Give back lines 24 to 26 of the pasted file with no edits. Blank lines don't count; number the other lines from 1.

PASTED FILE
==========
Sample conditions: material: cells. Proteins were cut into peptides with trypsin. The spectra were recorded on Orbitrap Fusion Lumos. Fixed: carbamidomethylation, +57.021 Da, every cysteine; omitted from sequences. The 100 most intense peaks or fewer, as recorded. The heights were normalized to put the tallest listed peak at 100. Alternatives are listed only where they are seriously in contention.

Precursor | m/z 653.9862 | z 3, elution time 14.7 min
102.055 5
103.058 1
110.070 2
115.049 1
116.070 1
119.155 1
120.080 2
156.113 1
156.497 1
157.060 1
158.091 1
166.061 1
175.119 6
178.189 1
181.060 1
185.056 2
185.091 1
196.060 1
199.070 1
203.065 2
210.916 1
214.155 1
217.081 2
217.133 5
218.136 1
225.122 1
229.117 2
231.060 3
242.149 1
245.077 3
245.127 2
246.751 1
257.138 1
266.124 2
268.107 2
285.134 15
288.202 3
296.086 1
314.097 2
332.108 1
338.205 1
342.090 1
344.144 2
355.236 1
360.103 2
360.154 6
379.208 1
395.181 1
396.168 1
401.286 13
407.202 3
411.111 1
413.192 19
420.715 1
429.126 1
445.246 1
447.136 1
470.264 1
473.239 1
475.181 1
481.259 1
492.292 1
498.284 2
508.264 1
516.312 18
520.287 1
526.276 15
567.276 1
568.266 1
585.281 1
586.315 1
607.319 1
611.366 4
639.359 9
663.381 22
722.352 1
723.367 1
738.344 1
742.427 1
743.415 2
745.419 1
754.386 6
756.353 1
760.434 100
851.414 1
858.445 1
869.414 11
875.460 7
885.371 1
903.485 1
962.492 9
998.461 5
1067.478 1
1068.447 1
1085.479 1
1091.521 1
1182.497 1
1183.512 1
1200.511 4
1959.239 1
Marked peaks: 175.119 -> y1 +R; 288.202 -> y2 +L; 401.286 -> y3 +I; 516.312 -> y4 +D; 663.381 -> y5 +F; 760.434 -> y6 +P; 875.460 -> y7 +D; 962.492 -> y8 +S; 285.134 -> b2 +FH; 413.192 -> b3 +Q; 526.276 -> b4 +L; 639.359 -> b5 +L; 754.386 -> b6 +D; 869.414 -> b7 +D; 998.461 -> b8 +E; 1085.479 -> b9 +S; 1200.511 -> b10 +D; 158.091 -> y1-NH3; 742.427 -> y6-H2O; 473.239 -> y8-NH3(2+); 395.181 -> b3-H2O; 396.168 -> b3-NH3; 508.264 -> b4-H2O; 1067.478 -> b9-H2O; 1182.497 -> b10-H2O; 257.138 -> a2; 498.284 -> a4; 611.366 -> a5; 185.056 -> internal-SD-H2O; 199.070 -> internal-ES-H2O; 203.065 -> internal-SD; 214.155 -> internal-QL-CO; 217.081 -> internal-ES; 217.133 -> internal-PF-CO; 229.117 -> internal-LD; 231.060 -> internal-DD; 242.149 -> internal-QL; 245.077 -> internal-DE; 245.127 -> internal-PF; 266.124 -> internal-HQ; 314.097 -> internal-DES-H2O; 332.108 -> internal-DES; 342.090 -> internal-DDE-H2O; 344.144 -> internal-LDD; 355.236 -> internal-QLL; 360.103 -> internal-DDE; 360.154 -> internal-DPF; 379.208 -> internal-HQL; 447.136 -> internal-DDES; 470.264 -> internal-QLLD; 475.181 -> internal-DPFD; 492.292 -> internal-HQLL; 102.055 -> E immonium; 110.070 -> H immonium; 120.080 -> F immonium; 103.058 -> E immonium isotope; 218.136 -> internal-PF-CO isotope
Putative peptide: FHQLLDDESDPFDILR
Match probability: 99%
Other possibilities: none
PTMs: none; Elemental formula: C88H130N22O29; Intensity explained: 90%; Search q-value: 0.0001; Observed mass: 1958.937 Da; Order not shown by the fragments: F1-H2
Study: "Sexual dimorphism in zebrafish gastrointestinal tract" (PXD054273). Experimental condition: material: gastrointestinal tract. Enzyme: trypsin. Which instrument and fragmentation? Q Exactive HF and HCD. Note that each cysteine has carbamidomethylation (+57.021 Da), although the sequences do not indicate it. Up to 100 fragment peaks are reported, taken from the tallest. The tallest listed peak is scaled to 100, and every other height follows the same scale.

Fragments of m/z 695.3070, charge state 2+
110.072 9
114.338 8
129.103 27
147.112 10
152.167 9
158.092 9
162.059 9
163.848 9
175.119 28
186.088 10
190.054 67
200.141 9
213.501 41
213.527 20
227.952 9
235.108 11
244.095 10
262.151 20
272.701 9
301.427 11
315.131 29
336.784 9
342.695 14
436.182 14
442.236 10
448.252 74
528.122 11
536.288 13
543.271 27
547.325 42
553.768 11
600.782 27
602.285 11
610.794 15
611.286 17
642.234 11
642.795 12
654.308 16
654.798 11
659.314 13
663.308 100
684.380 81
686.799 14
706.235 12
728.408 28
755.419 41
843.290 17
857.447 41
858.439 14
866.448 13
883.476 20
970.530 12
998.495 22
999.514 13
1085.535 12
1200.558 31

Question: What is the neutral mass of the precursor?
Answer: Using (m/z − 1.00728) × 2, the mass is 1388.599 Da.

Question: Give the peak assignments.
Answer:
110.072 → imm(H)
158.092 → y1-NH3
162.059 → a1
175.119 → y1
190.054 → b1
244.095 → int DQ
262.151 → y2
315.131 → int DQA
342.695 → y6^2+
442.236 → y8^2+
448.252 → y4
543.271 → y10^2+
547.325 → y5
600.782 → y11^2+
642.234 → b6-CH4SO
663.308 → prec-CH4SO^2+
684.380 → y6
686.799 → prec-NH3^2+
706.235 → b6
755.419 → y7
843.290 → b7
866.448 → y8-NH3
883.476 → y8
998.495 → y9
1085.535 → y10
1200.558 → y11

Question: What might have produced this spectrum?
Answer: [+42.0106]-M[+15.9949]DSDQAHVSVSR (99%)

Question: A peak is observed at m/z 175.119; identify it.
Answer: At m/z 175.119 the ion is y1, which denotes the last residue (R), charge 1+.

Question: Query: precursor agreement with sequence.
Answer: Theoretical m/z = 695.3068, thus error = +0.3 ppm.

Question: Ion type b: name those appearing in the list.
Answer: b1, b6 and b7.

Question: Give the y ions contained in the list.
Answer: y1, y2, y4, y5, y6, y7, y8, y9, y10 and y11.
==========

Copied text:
214.155 1
217.081 2
217.133 5